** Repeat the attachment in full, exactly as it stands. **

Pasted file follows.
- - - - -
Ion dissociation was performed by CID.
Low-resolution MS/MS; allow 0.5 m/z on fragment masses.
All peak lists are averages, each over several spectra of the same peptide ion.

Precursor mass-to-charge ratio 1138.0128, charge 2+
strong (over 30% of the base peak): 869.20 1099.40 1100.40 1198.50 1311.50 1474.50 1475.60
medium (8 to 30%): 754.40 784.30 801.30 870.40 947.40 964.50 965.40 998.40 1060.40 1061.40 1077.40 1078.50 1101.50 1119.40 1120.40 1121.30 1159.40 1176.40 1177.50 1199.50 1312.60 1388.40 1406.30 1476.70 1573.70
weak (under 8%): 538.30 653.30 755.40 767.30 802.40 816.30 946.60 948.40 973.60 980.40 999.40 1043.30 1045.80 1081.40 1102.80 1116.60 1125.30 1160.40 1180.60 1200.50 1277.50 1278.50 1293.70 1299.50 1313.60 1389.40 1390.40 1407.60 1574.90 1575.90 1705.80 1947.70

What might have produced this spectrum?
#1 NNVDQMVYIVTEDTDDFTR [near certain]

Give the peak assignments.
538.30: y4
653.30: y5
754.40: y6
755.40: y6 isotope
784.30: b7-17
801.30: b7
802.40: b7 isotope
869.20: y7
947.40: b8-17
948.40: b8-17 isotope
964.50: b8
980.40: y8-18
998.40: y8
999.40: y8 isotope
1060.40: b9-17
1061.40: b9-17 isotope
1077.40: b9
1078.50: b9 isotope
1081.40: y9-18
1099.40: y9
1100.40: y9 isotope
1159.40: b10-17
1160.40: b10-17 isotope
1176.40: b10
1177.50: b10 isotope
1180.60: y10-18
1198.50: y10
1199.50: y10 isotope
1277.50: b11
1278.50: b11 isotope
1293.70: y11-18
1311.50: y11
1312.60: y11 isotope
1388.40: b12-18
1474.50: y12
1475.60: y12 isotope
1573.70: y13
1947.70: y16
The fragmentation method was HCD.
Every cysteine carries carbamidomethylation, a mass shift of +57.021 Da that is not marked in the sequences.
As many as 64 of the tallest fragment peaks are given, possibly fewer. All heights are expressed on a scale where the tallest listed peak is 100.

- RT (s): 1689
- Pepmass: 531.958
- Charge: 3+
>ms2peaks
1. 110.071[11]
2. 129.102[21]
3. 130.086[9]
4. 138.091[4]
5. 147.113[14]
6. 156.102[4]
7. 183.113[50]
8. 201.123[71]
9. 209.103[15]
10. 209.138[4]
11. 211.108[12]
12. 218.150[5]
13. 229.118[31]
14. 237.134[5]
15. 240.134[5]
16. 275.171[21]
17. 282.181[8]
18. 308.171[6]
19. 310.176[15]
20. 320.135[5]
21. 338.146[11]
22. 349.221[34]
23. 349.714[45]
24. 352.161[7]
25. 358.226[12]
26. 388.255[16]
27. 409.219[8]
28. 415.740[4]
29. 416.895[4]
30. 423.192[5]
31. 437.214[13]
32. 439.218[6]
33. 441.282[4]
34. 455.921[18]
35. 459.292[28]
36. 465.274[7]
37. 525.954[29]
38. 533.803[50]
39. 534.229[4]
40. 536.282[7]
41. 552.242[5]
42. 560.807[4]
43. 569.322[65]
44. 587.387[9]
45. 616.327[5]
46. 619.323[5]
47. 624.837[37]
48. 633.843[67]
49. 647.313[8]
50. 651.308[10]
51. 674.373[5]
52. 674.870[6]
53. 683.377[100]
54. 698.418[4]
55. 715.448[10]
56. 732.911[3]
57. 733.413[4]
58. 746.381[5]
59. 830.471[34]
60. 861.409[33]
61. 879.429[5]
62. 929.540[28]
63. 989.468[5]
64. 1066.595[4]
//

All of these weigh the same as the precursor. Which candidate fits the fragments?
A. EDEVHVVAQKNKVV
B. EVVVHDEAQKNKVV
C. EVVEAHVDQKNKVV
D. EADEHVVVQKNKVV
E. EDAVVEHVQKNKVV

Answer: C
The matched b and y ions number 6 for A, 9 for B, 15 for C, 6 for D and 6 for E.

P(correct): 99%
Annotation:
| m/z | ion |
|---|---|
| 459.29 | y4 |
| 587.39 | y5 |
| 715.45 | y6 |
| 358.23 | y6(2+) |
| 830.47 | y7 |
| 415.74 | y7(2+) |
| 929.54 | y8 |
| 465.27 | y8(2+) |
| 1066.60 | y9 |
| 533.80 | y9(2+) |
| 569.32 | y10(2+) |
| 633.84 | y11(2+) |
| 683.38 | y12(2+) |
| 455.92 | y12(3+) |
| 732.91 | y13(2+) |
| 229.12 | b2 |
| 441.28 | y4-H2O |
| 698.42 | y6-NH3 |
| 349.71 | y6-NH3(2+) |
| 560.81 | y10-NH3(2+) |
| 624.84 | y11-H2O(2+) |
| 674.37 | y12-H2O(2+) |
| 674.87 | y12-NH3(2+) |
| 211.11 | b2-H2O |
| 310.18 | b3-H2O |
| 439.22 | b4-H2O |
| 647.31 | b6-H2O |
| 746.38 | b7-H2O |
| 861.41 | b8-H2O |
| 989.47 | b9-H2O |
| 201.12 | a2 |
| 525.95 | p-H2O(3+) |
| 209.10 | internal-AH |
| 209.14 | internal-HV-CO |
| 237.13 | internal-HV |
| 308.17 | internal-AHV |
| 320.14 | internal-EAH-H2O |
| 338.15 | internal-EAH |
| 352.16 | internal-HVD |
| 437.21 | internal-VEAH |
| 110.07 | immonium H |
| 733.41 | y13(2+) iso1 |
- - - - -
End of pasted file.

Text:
Ion dissociation was performed by CID.
Low-resolution MS/MS; allow 0.5 m/z on fragment masses.
All peak lists are averages, each over several spectra of the same peptide ion.

Precursor mass-to-charge ratio 1138.0128, charge 2+
strong (over 30% of the base peak): 869.20 1099.40 1100.40 1198.50 1311.50 1474.50 1475.60
medium (8 to 30%): 754.40 784.30 801.30 870.40 947.40 964.50 965.40 998.40 1060.40 1061.40 1077.40 1078.50 1101.50 1119.40 1120.40 1121.30 1159.40 1176.40 1177.50 1199.50 1312.60 1388.40 1406.30 1476.70 1573.70
weak (under 8%): 538.30 653.30 755.40 767.30 802.40 816.30 946.60 948.40 973.60 980.40 999.40 1043.30 1045.80 1081.40 1102.80 1116.60 1125.30 1160.40 1180.60 1200.50 1277.50 1278.50 1293.70 1299.50 1313.60 1389.40 1390.40 1407.60 1574.90 1575.90 1705.80 1947.70

What might have produced this spectrum?
#1 NNVDQMVYIVTEDTDDFTR [near certain]

Give the peak assignments.
538.30: y4
653.30: y5
754.40: y6
755.40: y6 isotope
784.30: b7-17
801.30: b7
802.40: b7 isotope
869.20: y7
947.40: b8-17
948.40: b8-17 isotope
964.50: b8
980.40: y8-18
998.40: y8
999.40: y8 isotope
1060.40: b9-17
1061.40: b9-17 isotope
1077.40: b9
1078.50: b9 isotope
1081.40: y9-18
1099.40: y9
1100.40: y9 isotope
1159.40: b10-17
1160.40: b10-17 isotope
1176.40: b10
1177.50: b10 isotope
1180.60: y10-18
1198.50: y10
1199.50: y10 isotope
1277.50: b11
1278.50: b11 isotope
1293.70: y11-18
1311.50: y11
1312.60: y11 isotope
1388.40: b12-18
1474.50: y12
1475.60: y12 isotope
1573.70: y13
1947.70: y16
The fragmentation method was HCD.
Every cysteine carries carbamidomethylation, a mass shift of +57.021 Da that is not marked in the sequences.
As many as 64 of the tallest fragment peaks are given, possibly fewer. All heights are expressed on a scale where the tallest listed peak is 100.

- RT (s): 1689
- Pepmass: 531.958
- Charge: 3+
>ms2peaks
1. 110.071[11]
2. 129.102[21]
3. 130.086[9]
4. 138.091[4]
5. 147.113[14]
6. 156.102[4]
7. 183.113[50]
8. 201.123[71]
9. 209.103[15]
10. 209.138[4]
11. 211.108[12]
12. 218.150[5]
13. 229.118[31]
14. 237.134[5]
15. 240.134[5]
16. 275.171[21]
17. 282.181[8]
18. 308.171[6]
19. 310.176[15]
20. 320.135[5]
21. 338.146[11]
22. 349.221[34]
23. 349.714[45]
24. 352.161[7]
25. 358.226[12]
26. 388.255[16]
27. 409.219[8]
28. 415.740[4]
29. 416.895[4]
30. 423.192[5]
31. 437.214[13]
32. 439.218[6]
33. 441.282[4]
34. 455.921[18]
35. 459.292[28]
36. 465.274[7]
37. 525.954[29]
38. 533.803[50]
39. 534.229[4]
40. 536.282[7]
41. 552.242[5]
42. 560.807[4]
43. 569.322[65]
44. 587.387[9]
45. 616.327[5]
46. 619.323[5]
47. 624.837[37]
48. 633.843[67]
49. 647.313[8]
50. 651.308[10]
51. 674.373[5]
52. 674.870[6]
53. 683.377[100]
54. 698.418[4]
55. 715.448[10]
56. 732.911[3]
57. 733.413[4]
58. 746.381[5]
59. 830.471[34]
60. 861.409[33]
61. 879.429[5]
62. 929.540[28]
63. 989.468[5]
64. 1066.595[4]
//

All of these weigh the same as the precursor. Which candidate fits the fragments?
A. EDEVHVVAQKNKVV
B. EVVVHDEAQKNKVV
C. EVVEAHVDQKNKVV
D. EADEHVVVQKNKVV
E. EDAVVEHVQKNKVV

Answer: C
The matched b and y ions number 6 for A, 9 for B, 15 for C, 6 for D and 6 for E.

P(correct): 99%
Annotation:
| m/z | ion |
|---|---|
| 459.29 | y4 |
| 587.39 | y5 |
| 715.45 | y6 |
| 358.23 | y6(2+) |
| 830.47 | y7 |
| 415.74 | y7(2+) |
| 929.54 | y8 |
| 465.27 | y8(2+) |
| 1066.60 | y9 |
| 533.80 | y9(2+) |
| 569.32 | y10(2+) |
| 633.84 | y11(2+) |
| 683.38 | y12(2+) |
| 455.92 | y12(3+) |
| 732.91 | y13(2+) |
| 229.12 | b2 |
| 441.28 | y4-H2O |
| 698.42 | y6-NH3 |
| 349.71 | y6-NH3(2+) |
| 560.81 | y10-NH3(2+) |
| 624.84 | y11-H2O(2+) |
| 674.37 | y12-H2O(2+) |
| 674.87 | y12-NH3(2+) |
| 211.11 | b2-H2O |
| 310.18 | b3-H2O |
| 439.22 | b4-H2O |
| 647.31 | b6-H2O |
| 746.38 | b7-H2O |
| 861.41 | b8-H2O |
| 989.47 | b9-H2O |
| 201.12 | a2 |
| 525.95 | p-H2O(3+) |
| 209.10 | internal-AH |
| 209.14 | internal-HV-CO |
| 237.13 | internal-HV |
| 308.17 | internal-AHV |
| 320.14 | internal-EAH-H2O |
| 338.15 | internal-EAH |
| 352.16 | internal-HVD |
| 437.21 | internal-VEAH |
| 110.07 | immonium H |
| 733.41 | y13(2+) iso1 |